Ethiopia's security forces accused of killing more than 400 protesters
Ethiopian soldiers patrol outside of their base in Mogadishu, Somalia on Thursday, Jan. 8, 2009. (AP / Mohamed Sheikh Nor)
Rodney Muhumuza and Elias Meseret, The Associated Press
Published Thursday, June 16, 2016 7:05AM EDT
Last Updated Thursday, June 16, 2016 9:06AM EDT
KAMPALA, Uganda -- Ethiopian security forces have killed more than 400 people in a crackdown on protests in the Oromia region since November, Human Rights Watch said Thursday.
Tens of thousands of others have been arrested, the rights group said in a new report , citing the accounts of 125 protesters, witnesses and others.
The student-led protests were sparked by a government plan to expand the municipal boundaries of the capital, Addis Ababa, into Oromia, where farmers fear they will lose their land. The development proposal has since been retracted.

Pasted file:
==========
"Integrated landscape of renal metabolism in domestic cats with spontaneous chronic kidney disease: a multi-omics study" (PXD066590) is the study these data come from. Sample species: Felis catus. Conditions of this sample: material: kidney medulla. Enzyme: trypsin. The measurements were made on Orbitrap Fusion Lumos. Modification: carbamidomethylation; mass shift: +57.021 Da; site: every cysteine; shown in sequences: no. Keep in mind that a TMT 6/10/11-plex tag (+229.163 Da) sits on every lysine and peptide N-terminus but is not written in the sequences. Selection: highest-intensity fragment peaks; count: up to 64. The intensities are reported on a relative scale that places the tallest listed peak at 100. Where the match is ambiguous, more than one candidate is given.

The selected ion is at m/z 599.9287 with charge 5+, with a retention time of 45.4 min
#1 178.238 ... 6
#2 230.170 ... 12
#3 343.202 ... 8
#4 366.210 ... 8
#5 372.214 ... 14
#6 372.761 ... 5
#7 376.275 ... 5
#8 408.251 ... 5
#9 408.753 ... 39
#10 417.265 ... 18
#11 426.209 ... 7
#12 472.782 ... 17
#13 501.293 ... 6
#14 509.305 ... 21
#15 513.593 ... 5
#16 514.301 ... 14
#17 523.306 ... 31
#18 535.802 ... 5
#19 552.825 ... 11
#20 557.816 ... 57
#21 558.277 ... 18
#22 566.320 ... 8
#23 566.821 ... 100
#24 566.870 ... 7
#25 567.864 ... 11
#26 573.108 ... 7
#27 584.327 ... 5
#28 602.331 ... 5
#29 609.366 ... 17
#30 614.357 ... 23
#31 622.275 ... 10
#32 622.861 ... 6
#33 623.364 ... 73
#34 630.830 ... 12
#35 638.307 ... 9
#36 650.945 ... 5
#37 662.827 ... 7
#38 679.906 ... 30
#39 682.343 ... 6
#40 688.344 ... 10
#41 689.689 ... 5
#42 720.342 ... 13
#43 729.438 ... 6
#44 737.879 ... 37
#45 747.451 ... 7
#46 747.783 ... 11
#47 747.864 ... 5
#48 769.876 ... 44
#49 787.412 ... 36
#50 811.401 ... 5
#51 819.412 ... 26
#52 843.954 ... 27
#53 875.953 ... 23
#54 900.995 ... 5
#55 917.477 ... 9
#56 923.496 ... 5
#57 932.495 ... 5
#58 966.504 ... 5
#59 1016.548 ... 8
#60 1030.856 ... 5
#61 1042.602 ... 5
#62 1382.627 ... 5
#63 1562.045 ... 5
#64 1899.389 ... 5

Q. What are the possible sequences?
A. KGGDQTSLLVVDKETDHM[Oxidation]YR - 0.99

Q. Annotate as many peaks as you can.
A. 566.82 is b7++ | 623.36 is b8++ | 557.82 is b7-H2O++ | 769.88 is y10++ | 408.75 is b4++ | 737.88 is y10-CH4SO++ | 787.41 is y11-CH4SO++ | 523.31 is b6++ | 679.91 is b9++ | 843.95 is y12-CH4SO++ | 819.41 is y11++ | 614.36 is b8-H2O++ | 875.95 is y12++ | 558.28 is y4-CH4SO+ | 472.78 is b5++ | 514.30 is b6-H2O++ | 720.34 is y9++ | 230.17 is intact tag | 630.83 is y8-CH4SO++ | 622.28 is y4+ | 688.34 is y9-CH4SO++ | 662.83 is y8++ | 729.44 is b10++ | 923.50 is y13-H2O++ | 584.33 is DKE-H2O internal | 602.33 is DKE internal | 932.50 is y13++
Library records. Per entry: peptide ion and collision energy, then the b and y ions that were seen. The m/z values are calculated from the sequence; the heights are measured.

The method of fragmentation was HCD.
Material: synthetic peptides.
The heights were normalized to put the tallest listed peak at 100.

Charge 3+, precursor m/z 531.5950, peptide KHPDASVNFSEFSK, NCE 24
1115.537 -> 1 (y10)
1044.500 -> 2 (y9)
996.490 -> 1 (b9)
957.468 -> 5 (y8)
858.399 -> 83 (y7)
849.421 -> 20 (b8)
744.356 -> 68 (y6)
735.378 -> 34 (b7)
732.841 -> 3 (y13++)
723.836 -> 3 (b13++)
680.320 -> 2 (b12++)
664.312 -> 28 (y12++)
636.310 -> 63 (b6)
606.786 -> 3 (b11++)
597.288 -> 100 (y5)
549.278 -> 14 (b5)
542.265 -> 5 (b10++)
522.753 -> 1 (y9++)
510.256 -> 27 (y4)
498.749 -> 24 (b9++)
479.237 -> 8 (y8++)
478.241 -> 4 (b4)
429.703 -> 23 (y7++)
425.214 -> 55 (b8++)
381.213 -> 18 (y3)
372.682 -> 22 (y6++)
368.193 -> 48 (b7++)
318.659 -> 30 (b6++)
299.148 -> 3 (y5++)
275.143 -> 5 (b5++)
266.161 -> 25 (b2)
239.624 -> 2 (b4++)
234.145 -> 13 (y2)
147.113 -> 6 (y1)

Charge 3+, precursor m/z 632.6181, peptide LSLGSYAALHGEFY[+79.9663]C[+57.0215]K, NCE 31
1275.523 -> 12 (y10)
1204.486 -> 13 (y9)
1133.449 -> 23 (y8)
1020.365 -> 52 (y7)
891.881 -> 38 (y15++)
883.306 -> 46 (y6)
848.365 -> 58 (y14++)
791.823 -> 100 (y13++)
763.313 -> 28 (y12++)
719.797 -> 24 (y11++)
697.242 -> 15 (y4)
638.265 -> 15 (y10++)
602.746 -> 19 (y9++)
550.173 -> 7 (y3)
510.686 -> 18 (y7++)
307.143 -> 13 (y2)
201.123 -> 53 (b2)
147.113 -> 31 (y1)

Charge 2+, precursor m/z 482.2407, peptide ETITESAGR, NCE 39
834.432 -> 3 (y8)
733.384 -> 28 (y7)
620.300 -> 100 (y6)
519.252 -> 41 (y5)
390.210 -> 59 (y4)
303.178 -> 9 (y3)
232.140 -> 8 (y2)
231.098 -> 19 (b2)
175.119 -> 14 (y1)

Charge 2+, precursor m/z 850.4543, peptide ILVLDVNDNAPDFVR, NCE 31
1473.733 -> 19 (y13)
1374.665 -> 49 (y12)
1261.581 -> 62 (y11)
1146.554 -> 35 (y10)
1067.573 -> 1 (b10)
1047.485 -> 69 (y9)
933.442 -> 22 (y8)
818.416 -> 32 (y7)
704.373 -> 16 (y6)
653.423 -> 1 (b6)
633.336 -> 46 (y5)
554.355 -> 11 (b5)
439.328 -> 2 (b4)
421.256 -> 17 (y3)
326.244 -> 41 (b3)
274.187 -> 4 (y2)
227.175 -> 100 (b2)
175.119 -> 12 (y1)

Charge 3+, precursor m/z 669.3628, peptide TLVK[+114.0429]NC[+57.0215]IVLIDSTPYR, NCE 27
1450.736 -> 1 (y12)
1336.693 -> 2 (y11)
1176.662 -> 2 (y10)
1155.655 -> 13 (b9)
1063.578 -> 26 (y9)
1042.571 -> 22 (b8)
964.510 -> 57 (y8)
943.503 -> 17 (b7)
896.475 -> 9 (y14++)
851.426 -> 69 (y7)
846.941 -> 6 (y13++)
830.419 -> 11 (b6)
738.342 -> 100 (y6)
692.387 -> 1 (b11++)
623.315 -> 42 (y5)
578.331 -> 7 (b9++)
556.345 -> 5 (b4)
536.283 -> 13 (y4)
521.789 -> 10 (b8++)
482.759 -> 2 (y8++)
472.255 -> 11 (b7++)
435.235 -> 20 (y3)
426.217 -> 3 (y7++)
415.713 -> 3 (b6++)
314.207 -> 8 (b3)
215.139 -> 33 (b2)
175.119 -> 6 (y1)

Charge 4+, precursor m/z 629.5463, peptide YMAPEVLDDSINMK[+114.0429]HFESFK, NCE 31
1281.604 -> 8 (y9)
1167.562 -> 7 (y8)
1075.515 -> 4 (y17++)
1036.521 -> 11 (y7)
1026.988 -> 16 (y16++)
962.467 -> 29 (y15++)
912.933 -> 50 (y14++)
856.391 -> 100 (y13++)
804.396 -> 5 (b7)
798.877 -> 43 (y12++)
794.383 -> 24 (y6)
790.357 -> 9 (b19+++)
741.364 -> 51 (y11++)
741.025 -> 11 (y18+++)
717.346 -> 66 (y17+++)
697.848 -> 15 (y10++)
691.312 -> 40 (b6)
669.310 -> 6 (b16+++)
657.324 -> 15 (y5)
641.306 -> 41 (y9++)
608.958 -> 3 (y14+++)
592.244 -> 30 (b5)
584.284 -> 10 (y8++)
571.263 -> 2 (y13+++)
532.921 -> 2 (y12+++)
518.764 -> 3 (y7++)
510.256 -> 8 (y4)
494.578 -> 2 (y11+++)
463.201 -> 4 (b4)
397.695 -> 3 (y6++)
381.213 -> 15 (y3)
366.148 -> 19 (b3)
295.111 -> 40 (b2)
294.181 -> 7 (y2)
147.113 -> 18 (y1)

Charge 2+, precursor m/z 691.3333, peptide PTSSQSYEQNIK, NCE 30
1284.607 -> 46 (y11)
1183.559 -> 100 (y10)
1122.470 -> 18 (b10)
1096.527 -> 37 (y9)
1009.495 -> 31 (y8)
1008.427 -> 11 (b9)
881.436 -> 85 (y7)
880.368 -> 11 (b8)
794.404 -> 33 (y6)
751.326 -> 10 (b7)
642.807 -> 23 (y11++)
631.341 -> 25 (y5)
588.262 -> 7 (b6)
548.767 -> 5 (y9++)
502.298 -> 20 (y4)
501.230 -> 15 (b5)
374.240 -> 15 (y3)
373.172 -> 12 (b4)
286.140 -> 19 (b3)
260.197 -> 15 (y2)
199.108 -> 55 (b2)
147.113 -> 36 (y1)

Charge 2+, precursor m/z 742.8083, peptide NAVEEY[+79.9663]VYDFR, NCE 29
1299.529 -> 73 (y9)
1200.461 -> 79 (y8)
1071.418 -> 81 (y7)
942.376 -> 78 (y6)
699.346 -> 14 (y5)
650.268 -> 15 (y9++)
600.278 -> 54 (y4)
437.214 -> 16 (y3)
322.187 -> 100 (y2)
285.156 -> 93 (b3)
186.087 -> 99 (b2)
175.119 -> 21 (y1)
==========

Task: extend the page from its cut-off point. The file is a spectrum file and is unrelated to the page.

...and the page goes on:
The security forces used live ammunition for crowd control repeatedly, killing one or more protesters at many of the hundreds of protests over several months, according to Human Rights Watch. Many of those killed were students, including children under 18, the group said.
"Ethiopian security forces have fired on and killed hundreds of students, farmers and other peaceful protesters with blatant disregard for human life," said Leslie Lefkow, deputy Africa director at Human Rights Watch. "The government should immediately free those wrongfully detained, support a credible, independent investigation and hold security force members accountable for abuses."
Ethiopia's government frequently faces allegations of rights abuses against opposition groups, journalists and minority groups.
"It is very difficult for me to respond to every number that is plucked out of thin air," said Ethiopia's communications minister, Getachew Reda. He said the country's parliament has adopted a separate report by the the country's Human Rights Commission that puts the number of people killed during the Oromia protests at 173, with 28 of them either security forces or officials.
Reda acknowledged the report blamed the government on a number of issues but said security forces didn't use disproportionate force.
Meseret reported from Addis Ababa, Ethiopia